By Frank Decker

Not long ago, I was speaking with a missionary who has served orphans in Russia for 16 years. Recalling the fact that she had initially signed up for a one-year term of service I asked, “If you had been able to look into the future and learned that after 16 years you’d still be serving there, what would be your response?” “I don’t think I’d be able to handle it at that time,” was the reply.

There is a reason why God reveals things to us progressively, rather than permitting us to see clearly into the future. And this seems to be true even from ancient biblical times. In Genesis 12, when God spoke to Abram and told him to “go forth from your country, and from your relatives, and from your father’s house,” Abram must have wondered “where?” But at that point God only said, “to the land which I will show you.” Had that been me, I might have replied, “Huh? Lord, that’s not enough for me. I need a five-year plan—a spotlight that shines way down the path—or at least an immediate destination.”

At a recent conference on sharing Jesus with Muslims, an attendee asked the staff person who was representing our mission, “What is your method? Is it the ‘Camel’ approach? Is it ‘Insider?’ Do you do traditional church planting? Is it something else?” Indeed, missions over the past several decades have often been characterized by plans that have been cooked at home and served overseas. So, I was pleased when I learned that our staff member’s reply was, “Our approach is to go there and begin by listening, observing, and learning. After being there for a while, a strategy will emerge.” In contrast, I am aware of my own temptation to establish detailed ministry plans well in advance, with their projected outcomes and timelines.

Maybe this is why we are instructed in James 4:13-15, “Come now, you who say, ‘Today or tomorrow we will go to such and such a place and spend a year there and engage in business and make a profit.’ Yet you do not know what your life will be like tomorrow…. Instead, you ought to say, ‘If the Lord wills, we will live and also do this or that.” How interesting that unambiguous counsel to take a step of obedience immediately follows: “Therefore, to one who knows the right thing to do and does not do it, to him it is sin” (James 4:17).

About 30 years ago archeologists in the Holy Land dug up the pieces of a “foot lamp” from the era in which Psalm 119:105 was written, “Your word is a lamp to my feet and a light to my path.” After reconstructing the clay fragments, a wick was inserted to match the size of the original one, and an interesting discovery was made. The lamp provided enough light for one step.

That God reveals things progressively as we take steps of obedience is congenial to responsible missional thinking and practice. I am reminded of one missionary in the Far East who took steps of obedience that resulted in his service in a city near—but not among—the unreached people group whom God had placed on his heart. For seven years he was obedient, learning the language and ministering in that city. Finally, his patience and obedience paid off and he was granted governmental authorization to move into the city he had originally hoped to reach and live among the people whom God had placed on his heart. As it turns out, the official who granted access was someone whom this missionary had discipled during his years of waiting.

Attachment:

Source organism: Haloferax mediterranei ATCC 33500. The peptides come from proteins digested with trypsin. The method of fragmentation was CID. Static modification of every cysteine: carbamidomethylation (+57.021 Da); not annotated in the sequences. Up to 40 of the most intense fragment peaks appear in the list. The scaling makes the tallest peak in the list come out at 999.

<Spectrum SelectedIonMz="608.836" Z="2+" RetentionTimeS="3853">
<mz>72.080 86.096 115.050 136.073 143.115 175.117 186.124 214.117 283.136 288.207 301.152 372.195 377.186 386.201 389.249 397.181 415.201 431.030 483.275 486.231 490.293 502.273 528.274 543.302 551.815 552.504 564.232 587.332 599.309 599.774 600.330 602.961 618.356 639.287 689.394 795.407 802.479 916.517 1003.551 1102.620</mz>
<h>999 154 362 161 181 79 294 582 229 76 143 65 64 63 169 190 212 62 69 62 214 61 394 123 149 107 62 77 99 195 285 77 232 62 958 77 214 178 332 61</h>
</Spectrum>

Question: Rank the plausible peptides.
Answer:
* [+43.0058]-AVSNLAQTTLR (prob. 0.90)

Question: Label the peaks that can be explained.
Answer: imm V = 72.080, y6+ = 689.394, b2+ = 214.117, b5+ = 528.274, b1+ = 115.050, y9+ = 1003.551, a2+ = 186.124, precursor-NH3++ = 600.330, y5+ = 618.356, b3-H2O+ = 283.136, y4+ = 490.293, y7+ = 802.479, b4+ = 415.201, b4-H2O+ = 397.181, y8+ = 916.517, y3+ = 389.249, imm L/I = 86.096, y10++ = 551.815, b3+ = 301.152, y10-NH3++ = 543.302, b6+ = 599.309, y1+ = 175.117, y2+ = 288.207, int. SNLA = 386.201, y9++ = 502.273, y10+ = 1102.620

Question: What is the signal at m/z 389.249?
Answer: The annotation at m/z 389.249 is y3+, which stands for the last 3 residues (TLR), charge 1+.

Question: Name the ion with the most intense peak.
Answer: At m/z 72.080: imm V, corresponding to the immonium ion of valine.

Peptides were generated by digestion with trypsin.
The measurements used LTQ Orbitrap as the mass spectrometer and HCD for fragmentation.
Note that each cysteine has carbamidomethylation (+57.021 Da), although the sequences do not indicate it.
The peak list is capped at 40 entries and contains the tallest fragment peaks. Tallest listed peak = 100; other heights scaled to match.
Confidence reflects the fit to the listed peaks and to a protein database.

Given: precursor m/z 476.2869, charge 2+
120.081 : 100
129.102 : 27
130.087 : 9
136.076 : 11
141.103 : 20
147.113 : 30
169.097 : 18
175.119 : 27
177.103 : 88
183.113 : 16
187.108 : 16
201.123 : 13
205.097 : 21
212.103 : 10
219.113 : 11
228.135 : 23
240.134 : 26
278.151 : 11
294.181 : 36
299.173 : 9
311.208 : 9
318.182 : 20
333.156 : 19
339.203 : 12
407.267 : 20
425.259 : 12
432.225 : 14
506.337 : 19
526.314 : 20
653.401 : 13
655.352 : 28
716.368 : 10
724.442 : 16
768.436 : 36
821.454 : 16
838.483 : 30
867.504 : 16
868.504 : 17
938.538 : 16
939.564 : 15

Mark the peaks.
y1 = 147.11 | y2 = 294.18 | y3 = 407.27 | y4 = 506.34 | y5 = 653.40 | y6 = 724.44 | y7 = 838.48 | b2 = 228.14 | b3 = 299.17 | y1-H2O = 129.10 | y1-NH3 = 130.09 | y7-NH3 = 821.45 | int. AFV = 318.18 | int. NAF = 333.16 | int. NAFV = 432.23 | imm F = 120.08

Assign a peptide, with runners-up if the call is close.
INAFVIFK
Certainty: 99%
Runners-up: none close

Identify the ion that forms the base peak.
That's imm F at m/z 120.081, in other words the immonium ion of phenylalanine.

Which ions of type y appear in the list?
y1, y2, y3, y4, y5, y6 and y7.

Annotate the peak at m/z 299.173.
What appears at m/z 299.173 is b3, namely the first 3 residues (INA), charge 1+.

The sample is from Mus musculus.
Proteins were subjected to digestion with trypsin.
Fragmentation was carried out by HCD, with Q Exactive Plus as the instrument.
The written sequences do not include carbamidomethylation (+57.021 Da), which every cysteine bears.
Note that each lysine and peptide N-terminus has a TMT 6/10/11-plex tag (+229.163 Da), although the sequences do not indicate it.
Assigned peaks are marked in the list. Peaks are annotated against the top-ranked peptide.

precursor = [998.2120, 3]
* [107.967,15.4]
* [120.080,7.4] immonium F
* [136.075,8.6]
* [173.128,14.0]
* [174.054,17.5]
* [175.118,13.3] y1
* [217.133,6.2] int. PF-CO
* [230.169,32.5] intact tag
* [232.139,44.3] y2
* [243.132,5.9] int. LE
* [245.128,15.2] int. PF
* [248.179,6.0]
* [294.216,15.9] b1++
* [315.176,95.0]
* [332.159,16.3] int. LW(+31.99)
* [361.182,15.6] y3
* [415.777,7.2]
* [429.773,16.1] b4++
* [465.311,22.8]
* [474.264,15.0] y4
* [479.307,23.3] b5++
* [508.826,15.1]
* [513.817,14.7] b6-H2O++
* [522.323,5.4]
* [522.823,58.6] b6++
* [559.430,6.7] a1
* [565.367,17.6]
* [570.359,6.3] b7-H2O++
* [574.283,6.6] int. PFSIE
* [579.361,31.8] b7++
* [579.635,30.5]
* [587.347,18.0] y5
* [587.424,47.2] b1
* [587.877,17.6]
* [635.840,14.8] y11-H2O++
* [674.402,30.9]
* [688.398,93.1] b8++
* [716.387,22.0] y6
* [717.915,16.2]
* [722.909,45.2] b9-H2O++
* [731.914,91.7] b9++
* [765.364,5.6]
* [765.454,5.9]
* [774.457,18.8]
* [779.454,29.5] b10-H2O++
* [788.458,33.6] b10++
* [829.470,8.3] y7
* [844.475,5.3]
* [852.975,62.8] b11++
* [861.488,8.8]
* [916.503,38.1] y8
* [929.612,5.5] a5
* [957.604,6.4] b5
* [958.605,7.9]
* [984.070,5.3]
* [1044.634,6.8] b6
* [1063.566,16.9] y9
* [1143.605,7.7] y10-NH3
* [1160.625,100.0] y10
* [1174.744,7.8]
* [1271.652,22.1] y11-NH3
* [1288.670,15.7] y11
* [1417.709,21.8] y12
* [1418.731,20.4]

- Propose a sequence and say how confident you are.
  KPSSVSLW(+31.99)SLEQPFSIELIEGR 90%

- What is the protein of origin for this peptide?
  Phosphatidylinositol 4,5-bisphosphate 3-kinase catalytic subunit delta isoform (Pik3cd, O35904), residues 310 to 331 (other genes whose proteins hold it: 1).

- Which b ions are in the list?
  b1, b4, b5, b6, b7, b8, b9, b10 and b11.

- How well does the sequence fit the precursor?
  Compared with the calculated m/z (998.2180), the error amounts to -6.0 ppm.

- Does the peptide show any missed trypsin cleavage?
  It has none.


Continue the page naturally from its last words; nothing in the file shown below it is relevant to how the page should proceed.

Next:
I think of another missionary who went to South America and ended up using his engineering skills to help indigenous believers develop a bottling company to fund their ministries. This idea came to him only after he had served for a number of years. And I think of a missionary who went with her husband, a medical doctor, to West Africa. While living there God laid on her heart the need for improved literacy, and she began an extensive ministry addressing this issue, which remains today. These are a few examples of how vital strategic mission decisions often are made only after previous steps of obedience have been taken.

Sometimes when we look into the future we only see fragments, glimmers of light, yet they are enough to take a step. But later on we can piece the fragments together and see how those little steps of obedience can result in a completed puzzle, and we are able to conclude that God’s hand was guiding us at each point. It is fine to have ministry plans and goals, and they can be very helpful “pegs” on which we hang our plans. But they must always be cast in the shadow of a willingness to listen to the leading of the Holy Spirit, who seems to lead us step-by-step.

By the way, that missionary who initially went to Russia for twelve months will be headed back in July for her 17th year of service in that obscure part of Russia which she now calls home.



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